Donald Trump at a rally in Laconia, NH on July 16, 2015. • Photo by Michael Vadon
Donald Trump at a rally in Laconia, NH on July 16, 2015. • Photo by Michael Vadon

By Sandip Roy
New America Media

It is interesting that when school shooting massacres happen, the likes of Trump do not want anything close to a “total and complete ban” on assault weapons, for example, until we “figure out what is going on.” But his proposal for a “total and complete ban” on Muslims from entering the United States until we “figure out what is going on” has had exactly the impact he wanted.

He has made international headlines. The White House, which rarely comments on an ongoing campaign, has been forced to say his comment “disqualifies him from serving at the President of the United States.” The Pentagon did not name Trump but said: “Anything that bolsters ISIL’s narrative and pits the United States against the Muslim faith is certainly not only contrary to our values but contrary to our national security.” David Cameron’s spokesperson called the comments “divisive, unhelpful and quite simply wrong” while the French prime minister accused Trump of “feeding hatred and misinformation.”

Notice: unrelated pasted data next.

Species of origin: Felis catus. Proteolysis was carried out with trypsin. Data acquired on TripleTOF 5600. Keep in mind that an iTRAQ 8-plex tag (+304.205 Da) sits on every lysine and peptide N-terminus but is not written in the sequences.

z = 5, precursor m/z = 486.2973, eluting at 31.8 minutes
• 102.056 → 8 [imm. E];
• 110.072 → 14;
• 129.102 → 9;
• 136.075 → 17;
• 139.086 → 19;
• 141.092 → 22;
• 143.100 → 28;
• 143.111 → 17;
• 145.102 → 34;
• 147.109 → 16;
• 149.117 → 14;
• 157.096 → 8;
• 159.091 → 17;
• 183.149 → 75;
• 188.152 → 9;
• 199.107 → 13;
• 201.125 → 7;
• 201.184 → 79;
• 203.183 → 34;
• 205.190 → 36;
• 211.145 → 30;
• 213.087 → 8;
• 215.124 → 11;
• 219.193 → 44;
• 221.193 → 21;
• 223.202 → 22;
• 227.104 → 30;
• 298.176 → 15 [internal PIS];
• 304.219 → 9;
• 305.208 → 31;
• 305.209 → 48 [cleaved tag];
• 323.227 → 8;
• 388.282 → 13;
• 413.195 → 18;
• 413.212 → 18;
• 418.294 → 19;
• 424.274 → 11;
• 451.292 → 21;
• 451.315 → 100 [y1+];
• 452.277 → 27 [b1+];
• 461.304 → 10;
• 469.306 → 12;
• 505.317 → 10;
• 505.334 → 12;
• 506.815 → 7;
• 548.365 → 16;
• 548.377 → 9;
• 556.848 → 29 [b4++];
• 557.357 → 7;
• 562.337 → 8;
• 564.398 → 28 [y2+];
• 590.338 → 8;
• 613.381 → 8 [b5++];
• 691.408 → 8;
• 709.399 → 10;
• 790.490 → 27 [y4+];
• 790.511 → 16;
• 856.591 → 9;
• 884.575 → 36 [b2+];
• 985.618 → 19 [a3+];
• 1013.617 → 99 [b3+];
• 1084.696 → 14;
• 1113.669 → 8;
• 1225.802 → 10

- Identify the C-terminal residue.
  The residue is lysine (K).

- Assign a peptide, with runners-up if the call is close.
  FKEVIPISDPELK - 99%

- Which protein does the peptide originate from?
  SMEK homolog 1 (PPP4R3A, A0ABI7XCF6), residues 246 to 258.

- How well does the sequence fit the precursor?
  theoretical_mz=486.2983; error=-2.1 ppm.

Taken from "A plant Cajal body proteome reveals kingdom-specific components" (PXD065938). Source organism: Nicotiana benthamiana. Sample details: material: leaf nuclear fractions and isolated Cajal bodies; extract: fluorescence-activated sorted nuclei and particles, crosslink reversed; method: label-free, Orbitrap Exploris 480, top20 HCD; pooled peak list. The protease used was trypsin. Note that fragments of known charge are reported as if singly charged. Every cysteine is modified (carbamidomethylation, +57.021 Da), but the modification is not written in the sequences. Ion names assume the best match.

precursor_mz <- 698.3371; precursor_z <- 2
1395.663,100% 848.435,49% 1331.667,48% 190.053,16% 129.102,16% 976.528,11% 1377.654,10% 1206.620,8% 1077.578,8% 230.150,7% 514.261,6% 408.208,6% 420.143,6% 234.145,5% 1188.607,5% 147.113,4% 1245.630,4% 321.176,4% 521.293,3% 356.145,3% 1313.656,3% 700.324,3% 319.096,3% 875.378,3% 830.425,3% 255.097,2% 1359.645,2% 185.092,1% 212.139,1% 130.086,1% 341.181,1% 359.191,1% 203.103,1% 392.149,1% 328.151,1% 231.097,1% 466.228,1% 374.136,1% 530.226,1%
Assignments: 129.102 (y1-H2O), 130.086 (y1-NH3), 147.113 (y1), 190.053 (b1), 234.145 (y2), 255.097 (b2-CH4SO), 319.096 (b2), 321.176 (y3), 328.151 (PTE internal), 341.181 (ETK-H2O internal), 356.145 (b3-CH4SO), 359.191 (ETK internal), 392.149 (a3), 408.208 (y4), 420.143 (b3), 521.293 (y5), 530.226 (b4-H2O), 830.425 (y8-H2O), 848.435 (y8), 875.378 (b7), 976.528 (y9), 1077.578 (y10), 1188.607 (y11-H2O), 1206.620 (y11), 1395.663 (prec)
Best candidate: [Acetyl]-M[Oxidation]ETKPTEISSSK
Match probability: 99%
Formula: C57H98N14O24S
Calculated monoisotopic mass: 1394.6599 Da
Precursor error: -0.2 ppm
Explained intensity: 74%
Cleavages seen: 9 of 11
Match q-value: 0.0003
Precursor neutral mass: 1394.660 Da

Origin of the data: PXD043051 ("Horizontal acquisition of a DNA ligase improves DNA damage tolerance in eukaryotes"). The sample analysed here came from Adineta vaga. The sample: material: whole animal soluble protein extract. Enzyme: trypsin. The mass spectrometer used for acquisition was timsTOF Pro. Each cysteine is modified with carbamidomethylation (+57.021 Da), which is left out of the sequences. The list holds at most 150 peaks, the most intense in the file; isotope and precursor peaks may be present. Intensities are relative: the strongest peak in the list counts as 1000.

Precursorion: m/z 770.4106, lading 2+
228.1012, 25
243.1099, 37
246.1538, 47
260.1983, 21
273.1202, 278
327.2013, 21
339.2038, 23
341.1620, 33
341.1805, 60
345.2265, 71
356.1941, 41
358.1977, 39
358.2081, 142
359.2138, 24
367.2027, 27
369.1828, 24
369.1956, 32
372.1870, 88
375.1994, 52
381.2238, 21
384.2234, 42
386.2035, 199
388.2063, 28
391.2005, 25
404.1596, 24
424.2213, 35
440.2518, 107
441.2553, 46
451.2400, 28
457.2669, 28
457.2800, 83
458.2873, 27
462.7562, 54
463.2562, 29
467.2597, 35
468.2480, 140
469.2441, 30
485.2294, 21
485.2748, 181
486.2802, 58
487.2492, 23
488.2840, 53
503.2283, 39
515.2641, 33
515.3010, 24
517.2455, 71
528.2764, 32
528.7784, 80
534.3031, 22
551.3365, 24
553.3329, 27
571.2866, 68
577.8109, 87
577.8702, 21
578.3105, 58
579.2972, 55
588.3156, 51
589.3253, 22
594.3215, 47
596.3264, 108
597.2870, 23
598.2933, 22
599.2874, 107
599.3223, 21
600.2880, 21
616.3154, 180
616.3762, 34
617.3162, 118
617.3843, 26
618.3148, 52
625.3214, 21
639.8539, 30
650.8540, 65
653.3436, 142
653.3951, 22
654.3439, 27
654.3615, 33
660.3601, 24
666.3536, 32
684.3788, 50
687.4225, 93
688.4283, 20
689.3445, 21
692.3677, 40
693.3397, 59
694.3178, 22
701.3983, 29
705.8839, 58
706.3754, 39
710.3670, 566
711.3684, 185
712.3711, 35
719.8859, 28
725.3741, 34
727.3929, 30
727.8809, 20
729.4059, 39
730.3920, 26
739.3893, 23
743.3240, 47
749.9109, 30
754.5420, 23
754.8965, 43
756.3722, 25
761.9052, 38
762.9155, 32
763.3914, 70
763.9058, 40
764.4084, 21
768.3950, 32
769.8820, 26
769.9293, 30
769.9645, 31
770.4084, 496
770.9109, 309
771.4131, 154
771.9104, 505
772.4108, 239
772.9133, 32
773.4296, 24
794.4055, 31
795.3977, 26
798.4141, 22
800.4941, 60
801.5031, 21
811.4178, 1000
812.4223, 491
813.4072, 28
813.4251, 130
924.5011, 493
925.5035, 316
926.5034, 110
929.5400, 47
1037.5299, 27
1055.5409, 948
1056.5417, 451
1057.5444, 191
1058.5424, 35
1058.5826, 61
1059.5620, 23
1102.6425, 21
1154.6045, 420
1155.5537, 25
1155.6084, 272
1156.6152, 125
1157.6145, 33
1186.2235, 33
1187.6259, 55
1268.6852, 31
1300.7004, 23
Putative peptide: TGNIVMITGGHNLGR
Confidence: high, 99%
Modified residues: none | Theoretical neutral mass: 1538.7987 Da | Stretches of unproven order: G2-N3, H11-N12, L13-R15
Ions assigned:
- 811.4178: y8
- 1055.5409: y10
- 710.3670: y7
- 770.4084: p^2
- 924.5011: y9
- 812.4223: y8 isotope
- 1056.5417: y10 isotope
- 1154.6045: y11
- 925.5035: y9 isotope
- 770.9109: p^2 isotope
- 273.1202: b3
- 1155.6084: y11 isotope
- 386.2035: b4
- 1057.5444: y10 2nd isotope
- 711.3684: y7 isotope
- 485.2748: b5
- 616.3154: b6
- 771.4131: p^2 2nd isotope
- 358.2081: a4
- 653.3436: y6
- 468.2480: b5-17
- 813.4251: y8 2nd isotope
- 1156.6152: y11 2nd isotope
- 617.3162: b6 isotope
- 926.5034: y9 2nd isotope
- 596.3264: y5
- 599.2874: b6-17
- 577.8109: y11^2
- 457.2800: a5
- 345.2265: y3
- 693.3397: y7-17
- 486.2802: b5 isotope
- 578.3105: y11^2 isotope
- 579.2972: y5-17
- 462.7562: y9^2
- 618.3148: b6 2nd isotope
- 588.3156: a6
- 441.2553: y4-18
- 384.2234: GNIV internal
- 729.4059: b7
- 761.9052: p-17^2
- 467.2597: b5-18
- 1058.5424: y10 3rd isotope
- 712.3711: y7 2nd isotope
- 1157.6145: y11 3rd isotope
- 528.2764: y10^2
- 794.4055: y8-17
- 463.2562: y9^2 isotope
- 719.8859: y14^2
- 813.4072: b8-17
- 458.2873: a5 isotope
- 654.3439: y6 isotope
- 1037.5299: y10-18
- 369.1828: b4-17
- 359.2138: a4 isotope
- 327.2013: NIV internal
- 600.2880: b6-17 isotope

Put simply, Donald Trump, once the Clown Prince of American politics, has become the most important person of American politics today. Outrageous as he might be, he is not just setting the cat among the pigeons. He is the cat among the pigeons. He is setting the agenda and everyone else gets to react to it. As testimony to that, the Republican party’s leaders, while trying to distance the party from Trump’s outrageousness, are nervous about going the full distance. House Speaker Paul D. Ryan said, “This is not conservatism,” but no one in the party’s upper echelons can quite bring themselves to say they will not support Trump if he were to be chosen the party’s nominee. And while Trump’s rivals in the race called him “offensive,” “outlandish,” and “unhinged,” they do not want to completely alienate Trump’s base. Thus Ted Cruz, while saying he did not agree with his proposal, also took pains to “commend Trump for standing up and focusing America’s attention on the need to secure our borders.”

Securing our borders is a great American preoccupation and Trump plays it for all its worth. Not long ago Trump had vowed to build a wall to keep out Mexicans (“rapists and drug dealers” in Trump-speak) trying to cross over to the United States. Now he adds Muslims to the list of dangerous other, and even as he presents himself as the epitome of swashbuckling American braggadocio, he romances America with the idea of walling itself in to keep itself safe.

He does so secure in the knowledge that he will only bolster his reputation as the only straight-shooting truth-teller in the race instead of shooting himself in the foot. As essayist Richard Rodriguez wrote earlier, what we have is “a dark business, this deliberate political un-correctness that Trump passes as truth-telling”.